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Keepers of knowledge

Indonesia is home to many indigenous communities that inhabited islands from the western to the eastern most part of the archipelago. As stated by the UN and AMAN (Aliansi Masyarakat Adat Nusantara), indigenous peoples of the world including in Indonesia are facing extinction every day. We feel the importance to document indigenous and traditional knowledge as many are lost along with the passing of the elders. The importance of documentation is not limited for archiving need, but its relevant to current way of living. Before, indigenous knowledge might have been seen outdated for the life of modern people yet now there has been a global resurgent of awareness that practice of indigenous knowledge is proven to be sustainable for the life on earth, in health & happiness, economic, social & cultural and spiritual aspect.

Cultural practices, traditions and values of indigenous peoples – as long as they are in line with human rights principles – can play a critical and positive role in advancing and promoting gender equality and human rights.

However, indigenous peoples have continued to experience loss of access to lands, territories and natural resources.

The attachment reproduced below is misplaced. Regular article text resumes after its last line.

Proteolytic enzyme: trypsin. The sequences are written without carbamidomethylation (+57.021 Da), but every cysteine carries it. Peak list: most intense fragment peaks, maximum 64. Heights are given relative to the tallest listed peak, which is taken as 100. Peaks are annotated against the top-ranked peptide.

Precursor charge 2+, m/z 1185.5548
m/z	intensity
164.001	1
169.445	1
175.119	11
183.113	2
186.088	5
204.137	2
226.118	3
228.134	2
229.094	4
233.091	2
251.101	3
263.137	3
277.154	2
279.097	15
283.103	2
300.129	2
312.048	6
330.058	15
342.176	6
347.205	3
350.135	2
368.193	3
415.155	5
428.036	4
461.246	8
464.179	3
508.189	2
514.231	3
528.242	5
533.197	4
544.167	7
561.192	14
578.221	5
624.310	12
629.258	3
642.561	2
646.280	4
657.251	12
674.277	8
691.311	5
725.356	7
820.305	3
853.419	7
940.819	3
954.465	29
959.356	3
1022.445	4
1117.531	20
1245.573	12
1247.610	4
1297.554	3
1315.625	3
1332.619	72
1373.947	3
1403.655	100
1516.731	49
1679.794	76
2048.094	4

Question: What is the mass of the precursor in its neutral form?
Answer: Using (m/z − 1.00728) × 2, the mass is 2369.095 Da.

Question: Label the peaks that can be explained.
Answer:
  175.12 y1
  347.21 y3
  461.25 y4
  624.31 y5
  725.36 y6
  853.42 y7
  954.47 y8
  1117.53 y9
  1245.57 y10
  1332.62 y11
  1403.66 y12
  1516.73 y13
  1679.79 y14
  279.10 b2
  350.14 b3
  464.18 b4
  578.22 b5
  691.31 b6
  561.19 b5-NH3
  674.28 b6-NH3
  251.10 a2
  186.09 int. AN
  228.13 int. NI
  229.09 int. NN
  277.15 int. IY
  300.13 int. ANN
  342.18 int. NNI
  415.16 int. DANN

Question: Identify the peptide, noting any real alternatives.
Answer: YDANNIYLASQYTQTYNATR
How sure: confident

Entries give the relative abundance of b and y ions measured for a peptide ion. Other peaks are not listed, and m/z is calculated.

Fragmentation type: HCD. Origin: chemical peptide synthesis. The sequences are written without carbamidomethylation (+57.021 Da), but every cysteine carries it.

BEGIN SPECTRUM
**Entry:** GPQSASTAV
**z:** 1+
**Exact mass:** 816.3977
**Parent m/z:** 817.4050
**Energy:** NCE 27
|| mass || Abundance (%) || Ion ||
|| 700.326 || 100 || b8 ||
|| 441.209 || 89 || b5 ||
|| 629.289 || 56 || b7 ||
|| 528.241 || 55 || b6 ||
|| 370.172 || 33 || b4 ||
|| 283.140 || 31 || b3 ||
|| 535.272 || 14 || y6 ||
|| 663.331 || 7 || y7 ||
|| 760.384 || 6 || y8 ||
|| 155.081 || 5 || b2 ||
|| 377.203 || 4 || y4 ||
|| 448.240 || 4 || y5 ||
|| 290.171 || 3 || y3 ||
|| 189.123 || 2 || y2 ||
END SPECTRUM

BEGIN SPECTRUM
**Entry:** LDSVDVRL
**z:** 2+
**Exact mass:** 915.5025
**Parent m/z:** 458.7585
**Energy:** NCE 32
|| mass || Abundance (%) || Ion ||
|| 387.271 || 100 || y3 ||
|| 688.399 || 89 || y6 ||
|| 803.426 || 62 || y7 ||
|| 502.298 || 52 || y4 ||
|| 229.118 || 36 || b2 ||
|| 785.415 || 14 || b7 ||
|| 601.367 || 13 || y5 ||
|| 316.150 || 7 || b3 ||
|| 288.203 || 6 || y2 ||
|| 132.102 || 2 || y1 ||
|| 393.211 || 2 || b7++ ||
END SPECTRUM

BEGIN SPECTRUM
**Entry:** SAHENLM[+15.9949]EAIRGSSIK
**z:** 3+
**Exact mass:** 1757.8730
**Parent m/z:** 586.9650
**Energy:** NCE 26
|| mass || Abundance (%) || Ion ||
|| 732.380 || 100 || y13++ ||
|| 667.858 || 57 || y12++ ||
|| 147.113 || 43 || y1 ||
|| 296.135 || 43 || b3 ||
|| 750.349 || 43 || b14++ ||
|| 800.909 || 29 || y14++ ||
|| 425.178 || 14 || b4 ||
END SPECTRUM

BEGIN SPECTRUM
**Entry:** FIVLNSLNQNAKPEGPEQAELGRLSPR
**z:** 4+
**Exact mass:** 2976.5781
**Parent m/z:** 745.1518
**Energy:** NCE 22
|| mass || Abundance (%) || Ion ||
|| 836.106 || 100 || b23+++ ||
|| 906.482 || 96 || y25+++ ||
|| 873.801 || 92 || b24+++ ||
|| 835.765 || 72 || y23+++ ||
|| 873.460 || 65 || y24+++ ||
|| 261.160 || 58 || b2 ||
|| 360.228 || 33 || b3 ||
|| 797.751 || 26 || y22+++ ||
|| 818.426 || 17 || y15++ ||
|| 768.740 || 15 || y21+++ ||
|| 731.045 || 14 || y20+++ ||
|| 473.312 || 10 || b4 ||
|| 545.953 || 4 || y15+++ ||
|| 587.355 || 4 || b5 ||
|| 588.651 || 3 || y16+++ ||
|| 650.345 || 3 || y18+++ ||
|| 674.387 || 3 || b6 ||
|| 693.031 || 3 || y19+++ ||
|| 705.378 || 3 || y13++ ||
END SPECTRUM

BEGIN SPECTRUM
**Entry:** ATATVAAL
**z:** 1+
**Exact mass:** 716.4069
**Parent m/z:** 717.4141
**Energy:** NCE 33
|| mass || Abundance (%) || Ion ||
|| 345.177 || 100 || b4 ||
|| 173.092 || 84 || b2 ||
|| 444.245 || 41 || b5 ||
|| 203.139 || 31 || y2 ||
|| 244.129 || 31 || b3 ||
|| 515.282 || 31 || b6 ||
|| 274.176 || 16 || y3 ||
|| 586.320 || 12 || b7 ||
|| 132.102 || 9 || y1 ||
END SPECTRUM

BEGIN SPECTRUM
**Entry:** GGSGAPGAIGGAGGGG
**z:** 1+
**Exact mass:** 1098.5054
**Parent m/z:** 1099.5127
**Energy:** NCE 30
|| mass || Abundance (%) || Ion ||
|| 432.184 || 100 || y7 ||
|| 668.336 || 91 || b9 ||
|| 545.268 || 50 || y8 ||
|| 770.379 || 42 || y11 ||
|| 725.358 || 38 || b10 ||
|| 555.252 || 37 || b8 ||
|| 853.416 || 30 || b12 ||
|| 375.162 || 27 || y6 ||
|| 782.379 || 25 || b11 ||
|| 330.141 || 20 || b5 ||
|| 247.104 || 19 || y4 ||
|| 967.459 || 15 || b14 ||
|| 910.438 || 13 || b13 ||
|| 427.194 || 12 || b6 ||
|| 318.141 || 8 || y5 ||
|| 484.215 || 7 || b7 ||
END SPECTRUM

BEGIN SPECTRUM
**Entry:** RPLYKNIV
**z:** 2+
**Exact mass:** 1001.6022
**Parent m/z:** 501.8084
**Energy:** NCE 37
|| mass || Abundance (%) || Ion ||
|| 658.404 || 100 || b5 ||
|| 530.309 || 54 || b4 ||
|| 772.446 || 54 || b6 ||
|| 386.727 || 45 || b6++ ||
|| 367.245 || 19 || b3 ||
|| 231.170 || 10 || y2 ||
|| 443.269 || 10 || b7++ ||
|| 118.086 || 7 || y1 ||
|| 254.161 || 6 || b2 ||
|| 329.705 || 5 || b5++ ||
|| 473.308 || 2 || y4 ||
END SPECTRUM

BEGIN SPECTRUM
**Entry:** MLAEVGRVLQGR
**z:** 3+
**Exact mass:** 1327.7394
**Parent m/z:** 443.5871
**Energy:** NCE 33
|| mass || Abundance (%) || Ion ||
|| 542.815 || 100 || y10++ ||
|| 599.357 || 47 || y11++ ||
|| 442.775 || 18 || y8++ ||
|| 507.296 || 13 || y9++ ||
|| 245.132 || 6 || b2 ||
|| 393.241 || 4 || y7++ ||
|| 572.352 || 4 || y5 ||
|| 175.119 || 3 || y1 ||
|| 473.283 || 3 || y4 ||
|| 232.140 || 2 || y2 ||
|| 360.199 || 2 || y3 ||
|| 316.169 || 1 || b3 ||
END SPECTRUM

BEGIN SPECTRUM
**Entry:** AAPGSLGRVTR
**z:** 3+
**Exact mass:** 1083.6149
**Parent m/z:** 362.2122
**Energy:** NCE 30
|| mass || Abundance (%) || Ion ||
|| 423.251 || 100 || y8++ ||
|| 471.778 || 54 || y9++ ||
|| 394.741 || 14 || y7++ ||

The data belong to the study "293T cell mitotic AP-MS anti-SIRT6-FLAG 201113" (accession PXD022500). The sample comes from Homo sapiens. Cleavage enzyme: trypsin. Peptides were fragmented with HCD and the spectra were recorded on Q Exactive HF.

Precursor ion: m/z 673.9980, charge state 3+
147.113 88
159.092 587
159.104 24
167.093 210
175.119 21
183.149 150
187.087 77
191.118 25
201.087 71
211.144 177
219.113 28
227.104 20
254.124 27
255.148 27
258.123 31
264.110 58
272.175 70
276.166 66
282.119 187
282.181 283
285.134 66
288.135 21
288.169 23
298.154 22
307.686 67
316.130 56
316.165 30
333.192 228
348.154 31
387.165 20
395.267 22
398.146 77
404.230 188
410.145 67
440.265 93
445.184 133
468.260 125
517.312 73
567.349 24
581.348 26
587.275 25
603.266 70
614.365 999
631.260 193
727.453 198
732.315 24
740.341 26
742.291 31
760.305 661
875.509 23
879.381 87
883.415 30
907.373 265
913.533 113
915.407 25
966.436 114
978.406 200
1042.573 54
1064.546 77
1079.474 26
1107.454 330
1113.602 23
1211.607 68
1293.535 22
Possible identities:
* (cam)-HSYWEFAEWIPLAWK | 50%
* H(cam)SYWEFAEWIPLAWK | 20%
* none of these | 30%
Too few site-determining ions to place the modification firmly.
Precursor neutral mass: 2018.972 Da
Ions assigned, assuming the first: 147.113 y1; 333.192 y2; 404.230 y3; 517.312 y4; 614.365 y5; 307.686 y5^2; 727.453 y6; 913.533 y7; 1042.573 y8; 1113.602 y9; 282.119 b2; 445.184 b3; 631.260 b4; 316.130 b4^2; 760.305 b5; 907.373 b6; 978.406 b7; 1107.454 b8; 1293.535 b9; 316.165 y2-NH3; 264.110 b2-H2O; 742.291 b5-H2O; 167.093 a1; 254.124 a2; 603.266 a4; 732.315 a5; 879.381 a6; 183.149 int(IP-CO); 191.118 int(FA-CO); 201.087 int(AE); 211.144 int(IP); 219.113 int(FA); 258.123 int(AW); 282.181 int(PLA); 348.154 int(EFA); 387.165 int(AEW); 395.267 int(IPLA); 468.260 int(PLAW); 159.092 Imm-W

The result has been that indigenous cultures today are threatened with extinction in many parts of the world

(excerpt from un.org – Departement of Economic and Social Affair, Indigenous Peoples)

Indigenous peoples have, over the course of generations, developed rich sets of knowledge about the natural world, health, technologies and techniques, rites and rituals and other cultural expressions. Culture is one of the six mandated areas of the Permanent Forum (UNFPII) and is inextricably linked to indigenous peoples’ identity, their traditional knowledge, their experiences with the natural environment and hence their territorial and cultural rights.

(excerpt from un.org – Permanent Forum on Indigenous Issues)

Indigenous peoples are the holders of unique languages, knowledge systems and beliefs and possess invaluable knowledge of practices for the sustainable management of natural resources.

Biru Terong Initiative has produced documentaries on handloom weavers in several areas in Indonesia, in partnership with Toraja Melo and Yayasan PEKKA. From our journeys, we came to understand the crucial role of audiovisual medium for documentation, here we share with you a short story; Handspun yarn is a traditional practice to produce yarn by hand. This knowledge used to be the only technique to produced yarn, and is still employed nowadays in some traditional handloom weaver communities. Yet less and less people master this technique and if the last Spinner passed away the knowledge will be buried with her and lost forever. There is a way to relearn this knowledge, that is by watching a person producing a handspun yarn even the elders are long gone. This is where audiovisual documentation steps in, audiovisual medium documentation can record therefore replay and re-enact the process of producing handspun yarn. Audiovisual medium for documentation becomes crucial since no other media performed this function, which in turn contributes a significant role in knowledge preservation.